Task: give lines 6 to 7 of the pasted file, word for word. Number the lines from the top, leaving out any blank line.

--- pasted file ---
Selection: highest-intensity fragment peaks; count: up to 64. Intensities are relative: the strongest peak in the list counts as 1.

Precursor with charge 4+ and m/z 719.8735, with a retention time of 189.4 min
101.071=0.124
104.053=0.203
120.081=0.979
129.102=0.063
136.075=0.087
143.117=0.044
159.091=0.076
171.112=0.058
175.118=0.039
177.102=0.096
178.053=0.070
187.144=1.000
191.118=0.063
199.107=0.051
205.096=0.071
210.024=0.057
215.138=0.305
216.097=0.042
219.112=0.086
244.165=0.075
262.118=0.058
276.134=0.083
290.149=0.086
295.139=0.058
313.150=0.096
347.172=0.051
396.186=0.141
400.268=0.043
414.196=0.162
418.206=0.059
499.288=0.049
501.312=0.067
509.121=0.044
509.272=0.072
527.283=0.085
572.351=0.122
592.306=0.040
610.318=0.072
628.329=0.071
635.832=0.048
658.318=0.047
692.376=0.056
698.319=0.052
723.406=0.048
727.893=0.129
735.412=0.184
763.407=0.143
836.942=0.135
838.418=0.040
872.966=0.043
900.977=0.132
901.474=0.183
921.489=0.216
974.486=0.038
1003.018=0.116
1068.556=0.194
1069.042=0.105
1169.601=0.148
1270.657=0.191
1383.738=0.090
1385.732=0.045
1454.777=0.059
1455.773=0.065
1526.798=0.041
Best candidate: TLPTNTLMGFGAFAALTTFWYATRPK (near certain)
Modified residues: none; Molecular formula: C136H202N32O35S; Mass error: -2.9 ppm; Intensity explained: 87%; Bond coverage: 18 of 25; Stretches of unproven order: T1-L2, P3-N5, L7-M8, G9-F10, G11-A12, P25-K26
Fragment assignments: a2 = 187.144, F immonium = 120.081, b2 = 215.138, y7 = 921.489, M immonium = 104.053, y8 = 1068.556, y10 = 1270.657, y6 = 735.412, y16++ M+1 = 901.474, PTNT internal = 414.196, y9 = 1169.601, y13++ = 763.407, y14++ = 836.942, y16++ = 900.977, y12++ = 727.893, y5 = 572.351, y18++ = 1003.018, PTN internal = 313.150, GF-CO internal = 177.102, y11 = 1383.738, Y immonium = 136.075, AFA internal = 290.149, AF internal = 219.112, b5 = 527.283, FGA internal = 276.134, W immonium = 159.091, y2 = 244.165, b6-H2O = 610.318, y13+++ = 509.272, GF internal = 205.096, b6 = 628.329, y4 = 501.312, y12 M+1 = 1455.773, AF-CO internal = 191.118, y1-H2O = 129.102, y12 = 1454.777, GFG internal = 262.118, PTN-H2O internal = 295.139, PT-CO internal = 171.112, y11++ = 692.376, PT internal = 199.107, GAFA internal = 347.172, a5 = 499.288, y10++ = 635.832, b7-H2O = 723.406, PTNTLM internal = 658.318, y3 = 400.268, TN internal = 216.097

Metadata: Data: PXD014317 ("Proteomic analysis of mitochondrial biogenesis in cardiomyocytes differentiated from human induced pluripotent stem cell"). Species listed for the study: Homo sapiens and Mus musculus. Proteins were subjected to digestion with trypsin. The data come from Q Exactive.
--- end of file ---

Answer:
129.102=0.063
136.075=0.087